“Don’t get too comfortable.”
That was the writing on the wall after last week’s managerial purge as Steve Mills, the man who presided over the Garden’s dark times, the era of “He Who Shall Not Be Named,” was surprisingly reanimated to replace Glen Grunwald. For any other NBA franchise, a front office shakeup needn’t signal a sinister subplot, but when it comes to the men who “run” the Knicks at James Dolan’s whim and behest, redecorating that corner office isn’t particularly advisable. I’m looking at you, Mike Woodson.
Nothing about the Knicks surprises me anymore, but I would be lying if I wasn’t taken aback when the news dropped on Thursday. Not that my incredulity makes much sense. After all, this is how James Dolan rolls, no? Fool me once, shame on you, Jimmy D. Fool me twice, well…does anyone have that link to purchase Knicks season tickets?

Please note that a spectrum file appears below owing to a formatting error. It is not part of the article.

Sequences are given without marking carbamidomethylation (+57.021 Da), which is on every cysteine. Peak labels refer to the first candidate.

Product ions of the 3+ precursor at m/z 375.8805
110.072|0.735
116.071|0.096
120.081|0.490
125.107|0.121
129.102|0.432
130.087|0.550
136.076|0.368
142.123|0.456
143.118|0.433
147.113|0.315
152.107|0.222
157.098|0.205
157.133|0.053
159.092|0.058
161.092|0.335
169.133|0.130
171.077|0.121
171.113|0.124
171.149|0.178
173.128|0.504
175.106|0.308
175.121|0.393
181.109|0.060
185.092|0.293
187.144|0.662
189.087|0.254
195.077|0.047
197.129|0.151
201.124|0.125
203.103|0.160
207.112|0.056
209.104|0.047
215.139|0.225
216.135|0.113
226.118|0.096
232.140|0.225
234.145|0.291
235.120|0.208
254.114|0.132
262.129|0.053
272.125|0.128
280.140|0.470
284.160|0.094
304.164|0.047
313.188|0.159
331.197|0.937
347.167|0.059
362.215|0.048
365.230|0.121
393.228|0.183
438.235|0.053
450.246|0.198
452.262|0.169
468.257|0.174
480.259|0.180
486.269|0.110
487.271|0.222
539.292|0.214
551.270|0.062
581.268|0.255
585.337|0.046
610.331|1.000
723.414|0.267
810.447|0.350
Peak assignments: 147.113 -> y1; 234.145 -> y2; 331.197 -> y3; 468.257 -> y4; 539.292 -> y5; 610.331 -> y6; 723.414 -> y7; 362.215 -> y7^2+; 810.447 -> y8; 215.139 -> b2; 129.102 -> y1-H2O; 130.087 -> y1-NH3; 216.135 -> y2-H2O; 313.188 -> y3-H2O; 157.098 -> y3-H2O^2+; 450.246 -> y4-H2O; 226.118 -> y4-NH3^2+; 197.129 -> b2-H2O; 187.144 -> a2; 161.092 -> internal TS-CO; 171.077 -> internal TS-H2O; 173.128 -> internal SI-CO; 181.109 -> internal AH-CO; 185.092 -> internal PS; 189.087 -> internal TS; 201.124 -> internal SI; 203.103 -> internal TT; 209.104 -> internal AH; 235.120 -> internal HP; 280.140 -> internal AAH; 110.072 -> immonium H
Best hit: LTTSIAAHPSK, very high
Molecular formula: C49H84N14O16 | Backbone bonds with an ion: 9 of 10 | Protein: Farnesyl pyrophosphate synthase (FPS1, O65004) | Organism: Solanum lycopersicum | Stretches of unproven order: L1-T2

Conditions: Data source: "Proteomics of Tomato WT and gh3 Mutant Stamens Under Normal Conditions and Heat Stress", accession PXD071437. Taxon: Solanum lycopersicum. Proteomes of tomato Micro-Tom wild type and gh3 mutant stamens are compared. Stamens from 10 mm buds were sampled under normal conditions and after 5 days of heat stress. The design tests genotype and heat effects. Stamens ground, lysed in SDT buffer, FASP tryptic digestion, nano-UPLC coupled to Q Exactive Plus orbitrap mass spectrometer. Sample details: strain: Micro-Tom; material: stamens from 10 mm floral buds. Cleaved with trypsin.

On the surface, the move doesn’t make much sense. Grunwald was the prototypical company man. He was mild-mannered, comfortable working as a behind-the-scenes operator and obviously amenable to fitting into an executive power structure that is extremely heavy handed at the top, to say the least. What’s more, his moves culminated in a 54-win team that won its division for the first time in 20 years. The Knicks also earned the second seed in the Eastern Conference and came within two wins of the conference finals. Everything was set up for Grunwald to continue in New York for a decade, not only as Dolan’s ideal employee, but as a competent one, at that. And then, suddenly, it wasn’t.